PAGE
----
City and county at odds in real estate disputes in another state

| Feb 26, 2018 | Real Estate Disputes |

If a particular Florida county owns property within a particular Florida city’s limits, it’s logical to assume the two governing bodies would have to be willing to cooperate and compromise if any legal complications arise regarding their business relationship. That’s not always possible, however, as made evident by ongoing city versus county real estate disputes in another state. Many voices have weighed in on the topic. Some say it’s not so much that the county wants to allow a new business to open on its property; rather, it’s the type of business that has people upset.

The county plans to open a drug and alcohol rehabilitation center within city limits. The city has been trying to stop the county from carrying out its plans. A circuit court judge recently ruled in the county’s favor.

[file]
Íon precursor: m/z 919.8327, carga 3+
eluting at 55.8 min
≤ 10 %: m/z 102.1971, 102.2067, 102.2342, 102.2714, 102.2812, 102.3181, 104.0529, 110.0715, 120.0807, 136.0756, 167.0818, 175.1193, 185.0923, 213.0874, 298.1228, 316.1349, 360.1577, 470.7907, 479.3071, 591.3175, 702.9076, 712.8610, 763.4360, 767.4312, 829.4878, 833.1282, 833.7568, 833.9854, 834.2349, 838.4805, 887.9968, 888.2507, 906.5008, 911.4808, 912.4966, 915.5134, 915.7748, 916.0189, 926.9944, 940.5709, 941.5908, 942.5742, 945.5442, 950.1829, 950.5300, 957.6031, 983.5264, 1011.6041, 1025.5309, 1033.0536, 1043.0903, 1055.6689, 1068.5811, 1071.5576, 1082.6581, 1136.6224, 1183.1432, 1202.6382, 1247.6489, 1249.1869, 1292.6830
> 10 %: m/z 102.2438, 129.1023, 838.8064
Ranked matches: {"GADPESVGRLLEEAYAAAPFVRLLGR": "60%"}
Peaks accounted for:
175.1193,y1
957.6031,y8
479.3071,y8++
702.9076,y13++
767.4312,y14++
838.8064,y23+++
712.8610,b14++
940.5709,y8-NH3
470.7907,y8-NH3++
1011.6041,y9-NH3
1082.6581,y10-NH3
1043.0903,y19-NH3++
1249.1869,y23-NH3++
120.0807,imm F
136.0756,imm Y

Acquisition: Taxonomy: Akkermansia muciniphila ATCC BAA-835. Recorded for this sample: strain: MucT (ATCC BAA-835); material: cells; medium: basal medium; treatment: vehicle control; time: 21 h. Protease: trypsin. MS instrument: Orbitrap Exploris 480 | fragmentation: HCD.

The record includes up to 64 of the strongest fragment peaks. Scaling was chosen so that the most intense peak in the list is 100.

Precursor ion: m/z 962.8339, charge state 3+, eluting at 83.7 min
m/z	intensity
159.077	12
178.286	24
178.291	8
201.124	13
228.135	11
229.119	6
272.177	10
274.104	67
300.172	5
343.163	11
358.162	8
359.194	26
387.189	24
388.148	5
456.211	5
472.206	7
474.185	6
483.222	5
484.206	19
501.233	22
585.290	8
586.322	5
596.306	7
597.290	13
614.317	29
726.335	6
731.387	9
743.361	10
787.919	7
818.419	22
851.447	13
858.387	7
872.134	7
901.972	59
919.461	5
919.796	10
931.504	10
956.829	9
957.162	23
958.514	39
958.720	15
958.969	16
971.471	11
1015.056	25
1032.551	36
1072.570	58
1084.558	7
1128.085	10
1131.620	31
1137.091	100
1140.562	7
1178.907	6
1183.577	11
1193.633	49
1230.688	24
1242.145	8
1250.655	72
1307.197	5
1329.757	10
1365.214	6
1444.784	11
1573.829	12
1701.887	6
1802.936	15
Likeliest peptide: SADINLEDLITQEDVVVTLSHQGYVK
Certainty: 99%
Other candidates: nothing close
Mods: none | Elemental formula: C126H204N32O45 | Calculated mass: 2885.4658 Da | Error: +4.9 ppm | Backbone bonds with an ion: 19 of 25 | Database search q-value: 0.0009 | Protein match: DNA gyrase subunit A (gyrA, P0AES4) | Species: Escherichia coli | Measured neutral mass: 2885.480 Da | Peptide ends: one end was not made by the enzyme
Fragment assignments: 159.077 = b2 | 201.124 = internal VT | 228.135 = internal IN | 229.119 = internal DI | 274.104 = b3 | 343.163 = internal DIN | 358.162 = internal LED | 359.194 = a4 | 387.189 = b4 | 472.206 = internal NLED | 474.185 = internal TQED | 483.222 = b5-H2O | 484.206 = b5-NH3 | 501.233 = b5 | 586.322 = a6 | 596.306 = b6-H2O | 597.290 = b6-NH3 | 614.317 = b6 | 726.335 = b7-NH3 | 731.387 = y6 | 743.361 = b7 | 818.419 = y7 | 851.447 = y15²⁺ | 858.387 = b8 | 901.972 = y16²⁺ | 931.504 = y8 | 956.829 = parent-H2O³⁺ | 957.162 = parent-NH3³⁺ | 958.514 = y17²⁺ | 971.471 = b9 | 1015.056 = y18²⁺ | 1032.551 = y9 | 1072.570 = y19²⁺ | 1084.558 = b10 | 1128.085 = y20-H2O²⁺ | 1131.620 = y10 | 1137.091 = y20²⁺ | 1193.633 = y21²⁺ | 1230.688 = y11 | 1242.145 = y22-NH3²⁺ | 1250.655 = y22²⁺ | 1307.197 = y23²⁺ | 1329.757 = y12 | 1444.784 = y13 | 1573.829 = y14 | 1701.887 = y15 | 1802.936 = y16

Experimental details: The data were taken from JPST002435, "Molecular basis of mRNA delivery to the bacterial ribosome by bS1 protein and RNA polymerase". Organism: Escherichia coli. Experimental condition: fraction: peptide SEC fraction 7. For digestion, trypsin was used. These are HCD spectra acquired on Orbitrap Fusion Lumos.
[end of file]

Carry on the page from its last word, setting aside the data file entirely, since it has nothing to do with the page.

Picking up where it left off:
This lead to a city council meeting and a subsequent legal filing to appeal the circuit court’s decision. One council member said he supports the city’s zoning policies; however, just as the city does not tell public schools existing within city limits what they may or may not do, he also believes the city should stay out of the county’s business as well. The councilman said the county already owns several other properties within city limits, and it has never posed a problem in the past, so there is no reason to think it might in this particular situation.

The judge’s ruling stated that the city can’t apply zoning restrictions toward government entities that construct buildings or businesses on county-owned property within city limits. The judge cited various courthouses, jails, hospitals and other buildings as examples. Time will tell the outcome of the appeals process now underway in these real estate disputes. Anyone in Florida facing similar zoning or other real estate problems may seek support from an experienced attorney.

Source: heraldmailmedia.com, “Martinsburg council votes to appeal ruling in zoning dispute with Berkeley County“, Matthew Umstead, Feb. 20, 2018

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